The progress in the UAE and Saudi Arabia toward a sustainable power mix will be all the swifter because it won’t be hampered by endless protests and legal challenges by the “not in my back yard” brigade.

In Western democracies, the path to doing the right thing in the face of climate change is littered with barriers thrown up by self-interested protest groups, determined to preserve their little corner regardless of the cost to the greater good.

Take the dozens of offshore wind farms that have sprung up around the British coastline, which in the third quarter of 2019 supplied 20% of the UK’s electricity and without which the country could not hope to meet its pledge to reduce all greenhouse-gas emissions to zero by 2050.

It was a fight to have them built – they “spoiled the view” from seaside towns – and that fight goes on. One of Britain’s largest wind farms is the London Array, part-owned by Abu Dhabi’s Masdar Clean Energy. With 175 turbines, it generates enough electricity to supply clean electricity to 500,000 homes.

By now, the London Array should have been powering a million homes, but in 2014 plans to double the number of turbines were scrapped in the face of objections from the Royal Society for the Protection of Birds (RSPB). The wildlife charity was concerned that the development might, in some ill-defined way, somehow disrupt a colony of red-throated divers, a species of seabird.

At the time, the RSPB’s head of energy policy freely conceded that “climate change is the biggest long-term threat to wildlife and we need an urgent transition from fossil fuels to low-carbon renewable energy.” But, you know, just not in the red-throated diver’s back yard.

Of course, the arguments against nuclear power, bolstered by the ghosts of Hiroshima and Nagasaki, popular fiction, the disasters at Chernobyl and Fukushima and unfounded scare stories about links between power stations and supposed clusters of cancer, carry even more force, but are no less spurious.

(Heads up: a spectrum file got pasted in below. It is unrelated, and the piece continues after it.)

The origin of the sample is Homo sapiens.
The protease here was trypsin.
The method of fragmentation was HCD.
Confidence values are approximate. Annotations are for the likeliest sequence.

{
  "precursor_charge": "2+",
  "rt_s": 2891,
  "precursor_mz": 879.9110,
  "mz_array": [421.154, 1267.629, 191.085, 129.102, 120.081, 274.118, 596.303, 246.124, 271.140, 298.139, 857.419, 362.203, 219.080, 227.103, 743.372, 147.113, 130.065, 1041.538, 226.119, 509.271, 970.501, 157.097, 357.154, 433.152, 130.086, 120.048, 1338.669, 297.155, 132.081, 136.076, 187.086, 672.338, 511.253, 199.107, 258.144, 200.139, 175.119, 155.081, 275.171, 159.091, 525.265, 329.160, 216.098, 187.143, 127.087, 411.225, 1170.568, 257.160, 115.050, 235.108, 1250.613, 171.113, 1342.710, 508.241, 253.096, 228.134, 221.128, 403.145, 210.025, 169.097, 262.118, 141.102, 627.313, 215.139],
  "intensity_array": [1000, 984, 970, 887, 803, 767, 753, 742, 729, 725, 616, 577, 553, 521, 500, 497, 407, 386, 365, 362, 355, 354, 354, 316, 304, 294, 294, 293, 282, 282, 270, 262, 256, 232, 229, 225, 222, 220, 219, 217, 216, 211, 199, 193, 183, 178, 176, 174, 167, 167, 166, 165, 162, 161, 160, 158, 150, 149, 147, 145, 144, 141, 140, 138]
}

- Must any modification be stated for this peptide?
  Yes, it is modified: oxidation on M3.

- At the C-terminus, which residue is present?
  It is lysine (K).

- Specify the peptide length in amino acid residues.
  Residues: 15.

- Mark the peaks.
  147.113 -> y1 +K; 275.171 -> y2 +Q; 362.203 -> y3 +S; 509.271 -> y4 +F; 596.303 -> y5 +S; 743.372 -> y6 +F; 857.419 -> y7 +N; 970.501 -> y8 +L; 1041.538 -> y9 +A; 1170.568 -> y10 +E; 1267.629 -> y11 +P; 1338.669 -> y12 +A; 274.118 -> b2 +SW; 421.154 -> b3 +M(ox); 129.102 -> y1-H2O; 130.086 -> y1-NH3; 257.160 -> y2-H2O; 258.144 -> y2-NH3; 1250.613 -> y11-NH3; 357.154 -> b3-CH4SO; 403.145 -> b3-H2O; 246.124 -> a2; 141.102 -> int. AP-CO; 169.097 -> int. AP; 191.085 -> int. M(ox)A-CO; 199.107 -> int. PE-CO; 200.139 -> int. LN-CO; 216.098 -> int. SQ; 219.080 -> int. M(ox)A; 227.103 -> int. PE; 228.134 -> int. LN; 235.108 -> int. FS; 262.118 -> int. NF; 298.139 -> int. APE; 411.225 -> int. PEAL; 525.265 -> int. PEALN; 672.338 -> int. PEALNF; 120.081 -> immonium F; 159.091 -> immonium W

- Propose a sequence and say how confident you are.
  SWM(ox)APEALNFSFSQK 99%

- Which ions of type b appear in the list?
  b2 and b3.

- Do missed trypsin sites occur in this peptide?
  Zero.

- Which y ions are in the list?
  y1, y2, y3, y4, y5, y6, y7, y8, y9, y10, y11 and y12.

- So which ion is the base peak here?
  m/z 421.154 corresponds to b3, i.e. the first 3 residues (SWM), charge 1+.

Of course there are potential dangers, in both the operation of plants and the safe storage of nuclear waste, but these can be managed and are mitigated against by years of experience and the strict application of internationally agreed protocols.

Risk is everywhere. We can drown while swimming, fall from a hiking trail or be run over walking to work. We judge such risks to be worth taking in the pursuit of accomplishments without which our lives would have little meaning.

When it comes to nuclear power, however, so visceral is our fear that we view the risk through the wrong end of the telescope, and see it out of all proportion.

It is a simple fact that for any nation hoping to balance its climate books while continuing to maintain its economy, nuclear power is a vital component. Without it, the world stands no chance of slowing global warming, and that will mean the loss of the entire habitat we call Earth, for all life on Earth – including badgers, bats and birds.

This article was provided by Syndication Bureau, which holds copyright.

Jonathan Gornall is a British journalist, formerly with The Times, who has lived and worked in the Middle East and is now based in the UK.